Your employer has announced it wants to eliminate several hundred jobs by offering buyouts, also known as early retirement packages, to a group of employees. That group includes you. You had no intention of leaving – you like your job, you’re paid well, your benefits are good – but your employer considers you expendable. To quote a famous rock anthem – should you stay or should you go?
Evaluating the financial implications of a buyout package can be difficult enough if you’re more than happy to go. It gets complicated on the emotional side when you intended to be loyal but now see that loyalty as betrayed. So consider first the security of your job if you decide to stay. Will it be eliminated later with a less attractive severance package or none at all? And if you stay and the job stays, how will you feel about working for an employer that gave you the highway option?
Your age and life stage will greatly impact your decision. You may be young enough that retirement now isn’t an option, so the severance will be your paycheck while you find another job. Or you may have young children and decide severance will provide income while you stay at home for a few years. If you were looking at retirement within a few years anyway, this may give you the opportunity to start early.
Of course, you’ll need to evaluate the financial pros and cons of accepting or rejecting the offer. That means more than just the bottom line cash, which companies usually calculate based on seniority and years of service. Consider bonuses, company stock options, paid time off and insurance premium subsidies that you will no longer receive. Consult a tax specialist about the impact of receiving a lump sum or stretching it out over time – severance or early retirement pay is considered taxable income.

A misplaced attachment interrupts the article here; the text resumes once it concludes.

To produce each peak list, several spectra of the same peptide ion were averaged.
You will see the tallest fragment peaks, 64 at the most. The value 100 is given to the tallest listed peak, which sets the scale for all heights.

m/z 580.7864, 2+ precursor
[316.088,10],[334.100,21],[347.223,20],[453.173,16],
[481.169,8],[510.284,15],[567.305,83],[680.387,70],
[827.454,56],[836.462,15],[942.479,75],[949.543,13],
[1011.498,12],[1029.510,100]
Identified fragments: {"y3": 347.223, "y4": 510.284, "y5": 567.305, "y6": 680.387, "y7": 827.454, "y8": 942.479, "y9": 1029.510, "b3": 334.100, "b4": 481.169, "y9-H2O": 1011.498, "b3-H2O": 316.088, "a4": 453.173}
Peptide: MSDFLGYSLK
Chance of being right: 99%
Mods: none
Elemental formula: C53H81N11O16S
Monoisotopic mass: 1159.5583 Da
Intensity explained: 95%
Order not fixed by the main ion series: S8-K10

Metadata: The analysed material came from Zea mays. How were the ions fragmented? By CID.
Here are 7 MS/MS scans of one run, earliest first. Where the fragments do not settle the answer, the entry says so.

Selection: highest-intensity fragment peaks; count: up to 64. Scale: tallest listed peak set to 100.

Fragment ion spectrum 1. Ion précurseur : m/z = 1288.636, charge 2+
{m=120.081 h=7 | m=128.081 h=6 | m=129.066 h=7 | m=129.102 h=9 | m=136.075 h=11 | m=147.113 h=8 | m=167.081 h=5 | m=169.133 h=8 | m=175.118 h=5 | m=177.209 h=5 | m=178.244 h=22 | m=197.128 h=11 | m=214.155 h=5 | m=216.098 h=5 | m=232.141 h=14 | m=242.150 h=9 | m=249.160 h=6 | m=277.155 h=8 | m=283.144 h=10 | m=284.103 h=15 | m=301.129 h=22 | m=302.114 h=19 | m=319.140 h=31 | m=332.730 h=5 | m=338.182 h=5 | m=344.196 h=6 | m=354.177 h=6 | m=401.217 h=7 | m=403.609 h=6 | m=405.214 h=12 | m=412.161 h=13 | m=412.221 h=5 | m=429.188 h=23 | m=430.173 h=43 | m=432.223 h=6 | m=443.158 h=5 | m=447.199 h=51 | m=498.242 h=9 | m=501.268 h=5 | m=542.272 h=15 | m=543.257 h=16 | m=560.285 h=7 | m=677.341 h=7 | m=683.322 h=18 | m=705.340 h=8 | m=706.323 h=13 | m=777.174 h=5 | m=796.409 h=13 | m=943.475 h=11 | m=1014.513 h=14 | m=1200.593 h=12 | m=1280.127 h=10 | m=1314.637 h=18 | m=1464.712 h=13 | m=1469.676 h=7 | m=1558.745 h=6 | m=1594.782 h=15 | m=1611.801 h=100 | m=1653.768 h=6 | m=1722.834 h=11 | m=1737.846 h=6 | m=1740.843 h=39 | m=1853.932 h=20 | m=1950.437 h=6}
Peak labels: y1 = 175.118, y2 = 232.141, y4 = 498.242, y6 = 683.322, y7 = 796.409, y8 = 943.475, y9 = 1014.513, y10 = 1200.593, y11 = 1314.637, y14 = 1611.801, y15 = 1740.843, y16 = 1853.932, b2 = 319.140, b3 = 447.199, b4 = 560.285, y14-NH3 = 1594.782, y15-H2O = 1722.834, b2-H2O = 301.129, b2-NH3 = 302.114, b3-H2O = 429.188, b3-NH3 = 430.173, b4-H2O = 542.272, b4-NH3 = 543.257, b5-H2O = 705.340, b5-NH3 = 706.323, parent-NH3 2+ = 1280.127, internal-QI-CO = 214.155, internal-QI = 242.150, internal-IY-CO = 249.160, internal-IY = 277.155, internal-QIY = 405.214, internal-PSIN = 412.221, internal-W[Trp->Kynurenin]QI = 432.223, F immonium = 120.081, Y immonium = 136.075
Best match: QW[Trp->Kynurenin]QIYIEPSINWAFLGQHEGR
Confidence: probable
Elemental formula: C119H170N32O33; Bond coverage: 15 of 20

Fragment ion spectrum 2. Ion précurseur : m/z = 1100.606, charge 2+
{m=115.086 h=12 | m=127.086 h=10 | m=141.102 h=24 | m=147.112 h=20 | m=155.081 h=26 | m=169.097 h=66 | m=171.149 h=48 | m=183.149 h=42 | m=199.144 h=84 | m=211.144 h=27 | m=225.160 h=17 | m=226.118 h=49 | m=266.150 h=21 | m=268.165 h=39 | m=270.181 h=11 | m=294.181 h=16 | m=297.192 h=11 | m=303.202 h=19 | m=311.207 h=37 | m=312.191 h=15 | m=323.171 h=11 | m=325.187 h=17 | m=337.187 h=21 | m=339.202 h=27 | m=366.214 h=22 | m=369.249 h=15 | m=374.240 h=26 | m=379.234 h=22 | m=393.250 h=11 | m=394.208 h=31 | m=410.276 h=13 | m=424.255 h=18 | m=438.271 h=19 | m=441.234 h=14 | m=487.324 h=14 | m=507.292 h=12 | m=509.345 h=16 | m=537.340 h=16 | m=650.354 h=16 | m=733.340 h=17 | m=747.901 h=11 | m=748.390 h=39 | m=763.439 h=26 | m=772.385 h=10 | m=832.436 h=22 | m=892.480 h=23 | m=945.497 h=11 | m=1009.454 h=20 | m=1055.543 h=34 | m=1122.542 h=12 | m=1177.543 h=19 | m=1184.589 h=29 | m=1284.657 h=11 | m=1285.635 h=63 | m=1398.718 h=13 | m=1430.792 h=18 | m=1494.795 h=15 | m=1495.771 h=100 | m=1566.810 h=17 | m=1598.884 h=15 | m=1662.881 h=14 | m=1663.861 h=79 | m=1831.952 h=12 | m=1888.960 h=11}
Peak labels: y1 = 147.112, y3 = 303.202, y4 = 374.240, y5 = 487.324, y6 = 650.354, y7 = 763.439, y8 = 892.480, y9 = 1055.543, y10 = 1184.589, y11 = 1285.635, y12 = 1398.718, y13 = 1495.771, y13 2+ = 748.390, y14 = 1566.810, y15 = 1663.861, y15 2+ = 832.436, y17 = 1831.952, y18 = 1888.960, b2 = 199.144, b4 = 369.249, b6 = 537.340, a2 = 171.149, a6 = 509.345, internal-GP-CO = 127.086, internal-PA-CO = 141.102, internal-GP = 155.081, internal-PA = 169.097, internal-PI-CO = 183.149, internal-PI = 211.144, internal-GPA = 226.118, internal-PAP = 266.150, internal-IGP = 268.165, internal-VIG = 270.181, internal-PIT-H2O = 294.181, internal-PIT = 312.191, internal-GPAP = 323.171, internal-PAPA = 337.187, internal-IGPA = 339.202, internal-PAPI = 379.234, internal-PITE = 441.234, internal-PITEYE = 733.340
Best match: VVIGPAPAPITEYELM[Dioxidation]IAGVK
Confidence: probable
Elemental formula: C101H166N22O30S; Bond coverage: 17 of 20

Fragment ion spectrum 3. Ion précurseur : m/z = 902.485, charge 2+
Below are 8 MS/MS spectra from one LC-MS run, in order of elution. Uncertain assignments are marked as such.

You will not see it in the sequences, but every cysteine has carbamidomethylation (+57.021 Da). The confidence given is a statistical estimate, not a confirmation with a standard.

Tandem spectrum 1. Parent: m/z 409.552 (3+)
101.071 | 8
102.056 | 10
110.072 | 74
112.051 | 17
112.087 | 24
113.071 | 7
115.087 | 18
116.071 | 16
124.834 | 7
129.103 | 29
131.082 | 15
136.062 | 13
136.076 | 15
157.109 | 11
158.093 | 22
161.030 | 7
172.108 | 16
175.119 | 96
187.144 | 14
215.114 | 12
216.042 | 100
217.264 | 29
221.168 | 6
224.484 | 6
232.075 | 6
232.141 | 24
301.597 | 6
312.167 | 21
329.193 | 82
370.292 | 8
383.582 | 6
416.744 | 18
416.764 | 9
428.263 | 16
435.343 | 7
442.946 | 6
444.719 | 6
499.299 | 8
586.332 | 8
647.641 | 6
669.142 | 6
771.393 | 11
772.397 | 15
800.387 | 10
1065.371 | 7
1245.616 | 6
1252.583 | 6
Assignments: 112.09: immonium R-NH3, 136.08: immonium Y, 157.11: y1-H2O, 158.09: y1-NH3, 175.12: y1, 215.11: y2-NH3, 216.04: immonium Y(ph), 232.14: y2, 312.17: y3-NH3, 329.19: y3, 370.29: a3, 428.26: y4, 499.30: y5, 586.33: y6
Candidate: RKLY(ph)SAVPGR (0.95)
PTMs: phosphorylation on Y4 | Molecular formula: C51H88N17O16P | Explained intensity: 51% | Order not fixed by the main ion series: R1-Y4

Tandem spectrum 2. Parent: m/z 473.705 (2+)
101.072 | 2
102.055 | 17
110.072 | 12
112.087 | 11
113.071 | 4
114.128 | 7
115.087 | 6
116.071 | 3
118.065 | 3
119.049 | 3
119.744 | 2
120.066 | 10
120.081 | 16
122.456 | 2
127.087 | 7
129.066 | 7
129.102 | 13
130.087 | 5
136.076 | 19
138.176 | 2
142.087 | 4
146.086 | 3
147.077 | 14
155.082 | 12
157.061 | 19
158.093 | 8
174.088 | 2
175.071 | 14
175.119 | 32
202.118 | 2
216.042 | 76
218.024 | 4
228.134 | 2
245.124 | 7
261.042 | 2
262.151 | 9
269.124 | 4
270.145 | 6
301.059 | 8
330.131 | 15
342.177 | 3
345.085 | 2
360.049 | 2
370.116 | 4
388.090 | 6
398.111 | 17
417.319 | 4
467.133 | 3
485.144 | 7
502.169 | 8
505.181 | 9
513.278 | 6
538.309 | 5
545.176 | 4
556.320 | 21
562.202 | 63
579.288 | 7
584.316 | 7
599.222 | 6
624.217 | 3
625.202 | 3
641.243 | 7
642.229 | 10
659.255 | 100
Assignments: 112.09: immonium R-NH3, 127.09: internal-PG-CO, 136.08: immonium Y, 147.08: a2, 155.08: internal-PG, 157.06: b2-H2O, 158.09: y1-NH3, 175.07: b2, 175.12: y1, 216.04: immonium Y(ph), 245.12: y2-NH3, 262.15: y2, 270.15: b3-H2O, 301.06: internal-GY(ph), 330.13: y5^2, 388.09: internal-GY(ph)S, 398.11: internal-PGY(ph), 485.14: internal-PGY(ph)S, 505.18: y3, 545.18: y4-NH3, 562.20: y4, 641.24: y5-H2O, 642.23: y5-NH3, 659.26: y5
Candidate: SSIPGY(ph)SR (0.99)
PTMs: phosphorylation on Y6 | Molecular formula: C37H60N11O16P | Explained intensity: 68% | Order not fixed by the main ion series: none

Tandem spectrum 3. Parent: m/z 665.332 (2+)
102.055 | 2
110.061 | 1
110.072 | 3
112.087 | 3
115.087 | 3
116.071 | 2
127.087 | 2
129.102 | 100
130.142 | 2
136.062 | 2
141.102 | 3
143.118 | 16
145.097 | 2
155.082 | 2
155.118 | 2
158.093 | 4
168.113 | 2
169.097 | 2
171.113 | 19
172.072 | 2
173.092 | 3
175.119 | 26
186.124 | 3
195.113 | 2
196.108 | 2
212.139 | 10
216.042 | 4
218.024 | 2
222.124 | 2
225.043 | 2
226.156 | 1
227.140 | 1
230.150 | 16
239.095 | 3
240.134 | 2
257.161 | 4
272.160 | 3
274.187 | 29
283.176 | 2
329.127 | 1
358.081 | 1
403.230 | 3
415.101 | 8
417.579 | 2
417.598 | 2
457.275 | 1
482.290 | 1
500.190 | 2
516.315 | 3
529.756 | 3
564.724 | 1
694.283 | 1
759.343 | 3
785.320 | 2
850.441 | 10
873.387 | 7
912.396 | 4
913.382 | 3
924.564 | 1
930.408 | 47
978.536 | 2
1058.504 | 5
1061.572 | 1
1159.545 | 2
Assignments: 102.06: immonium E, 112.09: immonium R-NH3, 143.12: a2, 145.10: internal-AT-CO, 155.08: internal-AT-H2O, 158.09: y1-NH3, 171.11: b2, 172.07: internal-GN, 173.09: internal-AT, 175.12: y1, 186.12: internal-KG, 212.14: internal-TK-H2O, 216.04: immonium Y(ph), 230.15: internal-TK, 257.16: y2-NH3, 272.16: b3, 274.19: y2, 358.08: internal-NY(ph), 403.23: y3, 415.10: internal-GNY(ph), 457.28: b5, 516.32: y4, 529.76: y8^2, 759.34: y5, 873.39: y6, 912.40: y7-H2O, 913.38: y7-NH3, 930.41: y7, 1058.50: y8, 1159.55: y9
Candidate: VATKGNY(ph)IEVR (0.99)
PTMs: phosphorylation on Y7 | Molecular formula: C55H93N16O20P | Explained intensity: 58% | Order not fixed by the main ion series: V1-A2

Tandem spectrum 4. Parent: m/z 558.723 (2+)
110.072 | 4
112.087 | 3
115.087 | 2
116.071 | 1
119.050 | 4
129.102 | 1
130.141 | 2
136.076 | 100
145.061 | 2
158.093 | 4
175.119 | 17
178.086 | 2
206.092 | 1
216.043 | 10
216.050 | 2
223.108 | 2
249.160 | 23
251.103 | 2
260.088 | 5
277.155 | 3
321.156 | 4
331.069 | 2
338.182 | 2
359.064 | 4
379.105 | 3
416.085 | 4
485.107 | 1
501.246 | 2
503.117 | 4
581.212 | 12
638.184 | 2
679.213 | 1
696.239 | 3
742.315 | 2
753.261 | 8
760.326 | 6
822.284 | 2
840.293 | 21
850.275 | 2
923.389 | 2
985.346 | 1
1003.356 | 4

You legally have 45 days to consider a buyout package, and most people wait until the 11th hour. By signing a buy-out agreement, you forfeit your right to sue your employer later on any employment and compensation-related issues, so resolve those before time runs out.
Buyouts often occur after a merger when duplicate positions need to be eliminated. Companies may offer a staying bonus to those who don’t jump ship to ensure they have adequate staff to complete the transition. If you accept a staying bonus, you should still dust off your resume and check your finances to make sure you can survive being terminated when the transition is done.
Take advantage of any extra services your employer may be offering to those who accept the buyout, such as career counseling or placement services, even if you plan to retire, so you can walk away assured you took advantage of every opportunity. Then meet with your financial advisor to determine how your goals and objectives may change in light of the buyout. Even if you decide to stay, you may determine a need for greater cash reserves or other financial plan revisions to prepare for moving to another job if your employment future looks uncertain.